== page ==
Sharon denied that she ever tried to keep Mother from her other three children - Gary, Rita, and Roger. She testified that nothing prevented Plaintiffs from visiting with Mother either at Mother's own home or at Sharon's home while Sharon and her husband worked during the day. Sharon and her husband both insisted that Plaintiffs were welcome to visit Mother at their home anytime.

         Each of Sharon's siblings also testified. The oldest child was Gary. He also resided in Mount Juliet and was retired. Gary testified that he and Father did not speak for a period of about eleven years due to an argument they had around 1994.[4] Still, Gary testified that he maintained a good relationship with Mother despite his dispute with Father. He testified that he still talked to Mother quite often and visited with her occasionally either at his house or at Mother's house when he knew Father was not home. Gary testified that when he found out Father was in poor health, he swallowed his pride and went to see him, and the two reconciled (apparently around 2007). Gary said that he and Father had a good relationship and spent quite a bit of time together thereafter, and Father still wanted him to be the executor of his will.[5] Gary testified that he and Father were both competition shooters in the past and that Father gave him two pistols and a sword from his service in World War II before he died.

         Gary testified that his relationship with Mother was very good after Father died and that he spent time with her regularly, as Father had asked Gary to take care of Mother. However, he testified that his relationship with Sharon began to deteriorate after Mother's heart surgery. Gary said that Sharon became convinced that his wife was trying to put Mother in a nursing home. Gary's wife was a nurse at the hospital where Mother had open heart surgery. Gary testified that his wife was discussing Mother's rehabilitation with her surgeon and that Sharon became "livid" and threatened to call Mother's lawyer to stop him and his wife from interfering with Mother's care. Thereafter, Mother made statements to Gary and to his brother Roger indicating her belief that Gary's wife wanted to put her in a nursing home. Gary said that Mother would not have a pleasant conversation with his wife thereafter.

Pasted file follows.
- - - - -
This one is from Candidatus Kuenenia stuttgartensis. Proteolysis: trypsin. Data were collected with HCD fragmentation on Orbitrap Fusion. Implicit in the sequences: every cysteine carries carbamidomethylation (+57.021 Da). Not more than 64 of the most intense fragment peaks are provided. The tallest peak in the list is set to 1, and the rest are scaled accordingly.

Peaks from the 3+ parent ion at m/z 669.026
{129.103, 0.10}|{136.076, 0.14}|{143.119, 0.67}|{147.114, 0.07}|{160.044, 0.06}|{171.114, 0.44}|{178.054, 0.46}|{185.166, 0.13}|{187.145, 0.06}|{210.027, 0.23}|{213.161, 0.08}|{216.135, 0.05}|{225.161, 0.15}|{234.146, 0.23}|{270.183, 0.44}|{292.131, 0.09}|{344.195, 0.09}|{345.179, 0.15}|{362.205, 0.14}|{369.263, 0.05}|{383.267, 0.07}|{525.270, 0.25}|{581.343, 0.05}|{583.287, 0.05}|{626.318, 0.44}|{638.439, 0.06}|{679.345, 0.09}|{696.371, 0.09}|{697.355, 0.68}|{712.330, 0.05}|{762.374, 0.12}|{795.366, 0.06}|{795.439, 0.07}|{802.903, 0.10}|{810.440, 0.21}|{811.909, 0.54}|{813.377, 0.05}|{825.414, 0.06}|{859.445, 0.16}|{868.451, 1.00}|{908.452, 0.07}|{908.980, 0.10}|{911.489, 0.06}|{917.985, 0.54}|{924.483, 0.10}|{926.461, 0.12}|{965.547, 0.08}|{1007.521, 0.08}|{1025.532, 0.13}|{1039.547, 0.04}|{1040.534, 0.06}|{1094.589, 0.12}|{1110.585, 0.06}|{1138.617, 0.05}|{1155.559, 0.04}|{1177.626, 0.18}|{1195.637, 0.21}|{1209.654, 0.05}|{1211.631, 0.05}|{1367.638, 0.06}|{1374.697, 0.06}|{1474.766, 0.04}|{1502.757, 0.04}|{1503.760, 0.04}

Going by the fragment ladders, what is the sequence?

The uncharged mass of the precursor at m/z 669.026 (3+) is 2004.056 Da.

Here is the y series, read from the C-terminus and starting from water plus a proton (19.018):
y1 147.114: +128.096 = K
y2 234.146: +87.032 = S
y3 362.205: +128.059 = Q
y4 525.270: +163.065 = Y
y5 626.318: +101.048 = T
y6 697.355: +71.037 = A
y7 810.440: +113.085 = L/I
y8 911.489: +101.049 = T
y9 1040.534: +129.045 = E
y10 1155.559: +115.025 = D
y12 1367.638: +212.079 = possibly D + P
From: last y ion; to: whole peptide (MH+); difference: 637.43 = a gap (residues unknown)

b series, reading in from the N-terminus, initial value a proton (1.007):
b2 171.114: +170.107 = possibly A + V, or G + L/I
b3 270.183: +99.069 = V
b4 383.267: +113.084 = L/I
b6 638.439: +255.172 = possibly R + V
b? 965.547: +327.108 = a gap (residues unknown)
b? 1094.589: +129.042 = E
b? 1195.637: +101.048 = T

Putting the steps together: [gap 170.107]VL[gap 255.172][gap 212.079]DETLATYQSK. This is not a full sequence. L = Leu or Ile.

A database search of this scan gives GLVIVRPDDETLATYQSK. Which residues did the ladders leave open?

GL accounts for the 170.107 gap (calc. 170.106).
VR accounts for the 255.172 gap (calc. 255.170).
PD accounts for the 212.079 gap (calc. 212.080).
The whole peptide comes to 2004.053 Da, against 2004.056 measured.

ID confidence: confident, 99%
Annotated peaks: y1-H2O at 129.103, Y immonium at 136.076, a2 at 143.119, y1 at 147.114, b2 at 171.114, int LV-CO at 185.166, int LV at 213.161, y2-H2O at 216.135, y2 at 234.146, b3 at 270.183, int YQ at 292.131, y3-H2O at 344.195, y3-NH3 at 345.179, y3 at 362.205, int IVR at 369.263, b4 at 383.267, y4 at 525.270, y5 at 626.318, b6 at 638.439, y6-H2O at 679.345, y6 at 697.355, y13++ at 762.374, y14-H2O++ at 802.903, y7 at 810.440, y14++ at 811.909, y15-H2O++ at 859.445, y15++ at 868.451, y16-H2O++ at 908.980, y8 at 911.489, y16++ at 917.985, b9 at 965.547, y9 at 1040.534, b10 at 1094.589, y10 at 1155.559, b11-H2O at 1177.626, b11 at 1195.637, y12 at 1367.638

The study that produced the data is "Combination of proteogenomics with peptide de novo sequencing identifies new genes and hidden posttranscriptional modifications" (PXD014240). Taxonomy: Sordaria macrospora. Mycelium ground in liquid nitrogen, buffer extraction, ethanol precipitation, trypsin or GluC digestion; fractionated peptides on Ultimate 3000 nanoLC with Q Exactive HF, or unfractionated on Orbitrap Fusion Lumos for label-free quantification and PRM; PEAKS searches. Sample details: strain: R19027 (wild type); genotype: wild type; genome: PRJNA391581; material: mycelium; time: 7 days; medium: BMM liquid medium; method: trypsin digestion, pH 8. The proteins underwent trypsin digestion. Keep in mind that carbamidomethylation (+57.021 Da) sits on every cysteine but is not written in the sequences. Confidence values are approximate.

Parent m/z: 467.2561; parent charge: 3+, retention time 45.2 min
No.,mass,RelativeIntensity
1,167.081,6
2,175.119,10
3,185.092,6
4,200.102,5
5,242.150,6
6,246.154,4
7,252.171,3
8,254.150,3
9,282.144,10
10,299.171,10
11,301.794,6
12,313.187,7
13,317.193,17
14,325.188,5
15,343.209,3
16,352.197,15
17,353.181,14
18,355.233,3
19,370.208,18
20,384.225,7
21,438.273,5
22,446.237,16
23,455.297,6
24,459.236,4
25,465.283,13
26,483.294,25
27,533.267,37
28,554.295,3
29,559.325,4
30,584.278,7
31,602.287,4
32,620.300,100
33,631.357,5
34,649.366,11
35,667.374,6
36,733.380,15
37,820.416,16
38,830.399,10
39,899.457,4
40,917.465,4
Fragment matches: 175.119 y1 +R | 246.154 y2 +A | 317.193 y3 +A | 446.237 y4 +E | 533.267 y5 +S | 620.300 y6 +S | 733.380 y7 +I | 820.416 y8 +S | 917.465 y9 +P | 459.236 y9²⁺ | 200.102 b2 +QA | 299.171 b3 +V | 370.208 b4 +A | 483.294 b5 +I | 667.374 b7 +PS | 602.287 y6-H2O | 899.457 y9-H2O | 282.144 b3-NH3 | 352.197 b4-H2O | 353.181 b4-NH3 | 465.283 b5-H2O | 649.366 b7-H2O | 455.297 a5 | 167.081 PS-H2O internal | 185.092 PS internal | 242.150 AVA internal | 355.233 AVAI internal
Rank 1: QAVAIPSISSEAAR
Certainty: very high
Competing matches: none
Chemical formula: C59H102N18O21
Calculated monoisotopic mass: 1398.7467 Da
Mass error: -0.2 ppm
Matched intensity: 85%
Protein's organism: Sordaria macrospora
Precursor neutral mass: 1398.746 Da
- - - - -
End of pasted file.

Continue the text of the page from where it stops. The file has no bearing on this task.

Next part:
Gary said that his feelings toward Sharon began to change when she started "changing and trying to control" Mother. Gary explained that he took Mother to a postoperative doctor's appointment in 2010, at Mother's request, and that Sharon showed up uninvited and insisted that she had to be present for the appointment because she was "the POA." (At that point in time, Sharon was not actually the power of attorney for Mother, as Mother did not execute the power of attorney until May 2011. However, Mother apparently believed that Sharon was the power of attorney.) Gary testified that he offered to take Mother to other appointments but Mother would respond, "No, I can't. I have to let Sharon do that."